Delve into the guts of the best car in the world.
Goodwood, it's not just the effects of Viagra, it's also a town in England where Rolls Royce makes what it calls the best car in the world. With a 6.2-liter BMW V12 residing behind the Spirit of Ecstasy on Rolls Royce's flagship Phantom, one can start to see how this car competes in a class of few. The Rolls Royce Phantom gets its "best in the world" designation for the sheer quantity and quality of creature comforts that are packed into the 5,840-pound car. So how does Rolls Royce begin to make such an interior?
A good place to start is with the leather seats themselves, the one place a passenger will constantly be in direct contact with. Only one out of 500 cowhides is considered good enough to touch the skin of the wealthy owners and their driver. And not just any cowhide is used, these cows were raised on the mountains of Scandinavia where climates are too cold for mosquitos to exist, meaning that these hides are unembellished by bugs and soft enough to put a dog infected with rabies at ease. Over 90 square feet of this fancy leather coats the interior of the Phantom, taking the expert craftspeople 17 days to complete.
Next is the wood grain that Rolls Royce is so famous for. Wood species from around the world make up some of the options that customers can choose from, but nothing is really off the table at Rolls Royce. Woodworking experts specialize in taking nature's artwork and bringing out its intricate patterns so that the over 42 wooden interior components can look good underneath their polished gleam. The resulting wood components, which take about one month to produce, make the usable interior components look like a piece of expensive furniture. Sound deadening is also a key feature for Rolls Royce, enabling the car to waft over the streets like a true ghost. Foam insulation is key here, and the Phantom gets twice the amount of insulation as a normal car.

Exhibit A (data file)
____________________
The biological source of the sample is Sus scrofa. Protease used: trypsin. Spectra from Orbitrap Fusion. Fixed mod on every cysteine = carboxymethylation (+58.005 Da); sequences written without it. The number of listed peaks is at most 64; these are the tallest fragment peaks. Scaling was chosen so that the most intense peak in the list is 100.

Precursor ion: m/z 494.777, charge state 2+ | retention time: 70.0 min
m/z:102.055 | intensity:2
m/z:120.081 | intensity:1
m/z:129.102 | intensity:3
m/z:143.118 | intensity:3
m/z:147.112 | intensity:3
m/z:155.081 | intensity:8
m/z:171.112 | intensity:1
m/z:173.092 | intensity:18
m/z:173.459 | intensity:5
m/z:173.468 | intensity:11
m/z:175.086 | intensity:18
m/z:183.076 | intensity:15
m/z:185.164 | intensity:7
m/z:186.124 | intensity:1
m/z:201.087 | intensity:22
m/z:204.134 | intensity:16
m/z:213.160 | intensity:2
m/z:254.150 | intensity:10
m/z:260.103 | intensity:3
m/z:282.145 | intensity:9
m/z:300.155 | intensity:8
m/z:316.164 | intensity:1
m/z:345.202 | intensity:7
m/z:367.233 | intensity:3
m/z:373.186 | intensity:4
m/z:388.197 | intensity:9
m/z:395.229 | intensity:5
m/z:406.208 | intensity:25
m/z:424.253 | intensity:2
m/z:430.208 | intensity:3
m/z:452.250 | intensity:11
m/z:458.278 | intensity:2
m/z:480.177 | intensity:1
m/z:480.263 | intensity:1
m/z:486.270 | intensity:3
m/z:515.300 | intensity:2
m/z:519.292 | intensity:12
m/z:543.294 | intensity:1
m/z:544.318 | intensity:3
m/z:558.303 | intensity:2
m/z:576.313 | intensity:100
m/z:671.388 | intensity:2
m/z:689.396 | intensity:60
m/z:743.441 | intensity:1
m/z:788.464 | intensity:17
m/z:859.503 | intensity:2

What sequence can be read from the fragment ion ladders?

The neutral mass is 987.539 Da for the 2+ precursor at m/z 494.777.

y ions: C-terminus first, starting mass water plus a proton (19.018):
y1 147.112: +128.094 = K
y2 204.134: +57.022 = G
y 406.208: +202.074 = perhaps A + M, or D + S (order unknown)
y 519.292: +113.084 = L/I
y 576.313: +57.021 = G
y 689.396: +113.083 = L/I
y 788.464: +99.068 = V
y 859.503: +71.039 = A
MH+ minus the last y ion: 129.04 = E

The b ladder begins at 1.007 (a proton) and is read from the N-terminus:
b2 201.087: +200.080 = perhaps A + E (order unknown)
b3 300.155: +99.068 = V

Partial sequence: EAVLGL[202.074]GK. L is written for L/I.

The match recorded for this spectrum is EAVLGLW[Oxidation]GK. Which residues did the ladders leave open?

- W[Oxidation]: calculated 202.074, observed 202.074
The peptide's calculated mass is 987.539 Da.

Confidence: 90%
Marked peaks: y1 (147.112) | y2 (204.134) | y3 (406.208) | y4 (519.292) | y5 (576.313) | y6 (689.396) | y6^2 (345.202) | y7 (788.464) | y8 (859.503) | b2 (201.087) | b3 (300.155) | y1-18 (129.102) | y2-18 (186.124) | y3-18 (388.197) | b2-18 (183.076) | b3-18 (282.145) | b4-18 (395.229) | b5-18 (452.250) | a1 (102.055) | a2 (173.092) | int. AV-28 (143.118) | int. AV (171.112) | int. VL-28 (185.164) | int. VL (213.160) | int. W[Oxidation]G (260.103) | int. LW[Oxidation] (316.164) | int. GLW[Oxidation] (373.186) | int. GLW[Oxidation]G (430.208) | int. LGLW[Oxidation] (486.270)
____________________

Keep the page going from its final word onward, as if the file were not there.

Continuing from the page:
Then, a thin layer of soundproofing material gets added just for safe measure. But since this is Rolls Royce, even that isn't good enough, so two subwoofers get installed into resonance chambers underneath a double-deck floor to help with the noise cancellation. Most other car companies make sure that everything at eye-level is ergonomic and appealing enough to make the interior passable, but not Rolls Royce. It needs the roof to reek of craftsmanship and more importantly, hundred-dollar bills. To do this, Rolls Royce uses a pair of craftspeople to carefully perforate the leather that lines the roof and install tiny fiber optic lights in the holes to create a starry sky-like glow.
The lights take 17 hours to install and are arranged in the form of any constellation that the customer chooses. In the end, the Rolls Royce's perfect interior comes together by marrying high-quality raw materials, expert craftsmanship, beautiful design, and engineering that takes every possible outcome into account. As excessive as it may seem, this eliminates argument that the inside of a Rolls Royce is one of the best in the world.